A TV interview conducted in this famous pub once dethroned Taoiseach Charles Haughey – but now Hell's Kitchen, which is crammed with railway memorabilia, has been shunted off the Irish pub landscape by recession, forever.
The pub, in Castlerea, Co Roscommon, was the venue for the famous Nighthawks programme on RTE where disgraced Justice Minister Sean Doherty confessed that the then Taoiseach knew that he was illegally tapping the phones of journalists.
The rest, as they say, is history – Haughey resigned and Albert Reynolds was installed as Taoiseach in 1992.
Now locals, tourists and rail buffs especially are bemoaning the closure of the eccentrically named bar, which boasts an A55 diesel locomotive, the pride of the CIE post-steam fleet in the Fifties, in the heart of its lounge area.
Even after reducing the lease to a bargain €250 weekly, bar owner Sean Browne still cannot find any takers for the premises, such is the extent of the customer famine currently affecting pubs.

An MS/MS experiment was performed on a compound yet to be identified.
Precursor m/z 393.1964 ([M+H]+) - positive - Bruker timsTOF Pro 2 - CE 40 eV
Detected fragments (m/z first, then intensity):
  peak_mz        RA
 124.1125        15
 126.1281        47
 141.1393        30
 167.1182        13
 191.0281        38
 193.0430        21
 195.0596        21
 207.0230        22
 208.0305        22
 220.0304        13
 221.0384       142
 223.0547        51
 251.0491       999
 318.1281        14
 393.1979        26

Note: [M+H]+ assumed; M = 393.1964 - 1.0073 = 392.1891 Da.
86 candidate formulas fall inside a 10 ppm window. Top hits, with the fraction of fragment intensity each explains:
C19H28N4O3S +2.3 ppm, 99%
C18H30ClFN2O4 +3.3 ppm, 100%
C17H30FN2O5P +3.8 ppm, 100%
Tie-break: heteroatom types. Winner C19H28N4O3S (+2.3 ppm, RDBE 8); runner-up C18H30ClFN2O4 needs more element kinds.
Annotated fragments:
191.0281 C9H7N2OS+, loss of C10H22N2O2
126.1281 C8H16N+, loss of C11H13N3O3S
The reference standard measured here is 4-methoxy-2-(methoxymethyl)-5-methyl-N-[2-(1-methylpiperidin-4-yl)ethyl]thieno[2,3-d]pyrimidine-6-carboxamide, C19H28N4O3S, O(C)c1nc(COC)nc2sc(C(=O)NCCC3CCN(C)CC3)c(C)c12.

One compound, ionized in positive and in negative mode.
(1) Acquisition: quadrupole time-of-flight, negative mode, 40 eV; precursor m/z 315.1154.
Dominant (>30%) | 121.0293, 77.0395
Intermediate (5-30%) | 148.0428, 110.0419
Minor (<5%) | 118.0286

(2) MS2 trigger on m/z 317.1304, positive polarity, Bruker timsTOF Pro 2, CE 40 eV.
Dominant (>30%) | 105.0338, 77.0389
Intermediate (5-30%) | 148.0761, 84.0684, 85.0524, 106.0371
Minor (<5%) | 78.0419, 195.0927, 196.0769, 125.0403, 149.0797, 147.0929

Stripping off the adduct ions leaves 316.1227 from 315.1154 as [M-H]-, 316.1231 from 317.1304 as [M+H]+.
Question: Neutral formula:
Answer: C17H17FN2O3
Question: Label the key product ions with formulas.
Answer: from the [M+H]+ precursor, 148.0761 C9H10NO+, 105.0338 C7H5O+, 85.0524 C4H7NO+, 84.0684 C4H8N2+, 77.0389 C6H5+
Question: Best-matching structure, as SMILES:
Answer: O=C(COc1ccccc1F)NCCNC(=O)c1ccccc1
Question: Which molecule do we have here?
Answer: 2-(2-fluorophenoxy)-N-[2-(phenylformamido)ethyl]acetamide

"We had no option but to close," a dismayed Sean, whose pub-cum-railway museum had achieved fame over the years, explained.
"It's harder to get customers. As well, the rates on business premises are extremely high. Pubs are just not getting a fair deal. It's a pity councils won't negotiate with pubs on the rates issue."
Despite the chill winds of the present economic climate, Sean Browne is hopeful somebody will yet lease or buy his landmark, unusual property, which also includes living accommodation.
But even if Hell's Kitchen never trades as a pub again, Sean, whose hoard is reckoned to be the finest collection of privately held railway memorabilia in Ireland, believes his 'museum' should be taken over by a state authority, such as Roscommon Co Council.
"Heritage material like this is so important," he pointed out. "It's vital we preserve and display it."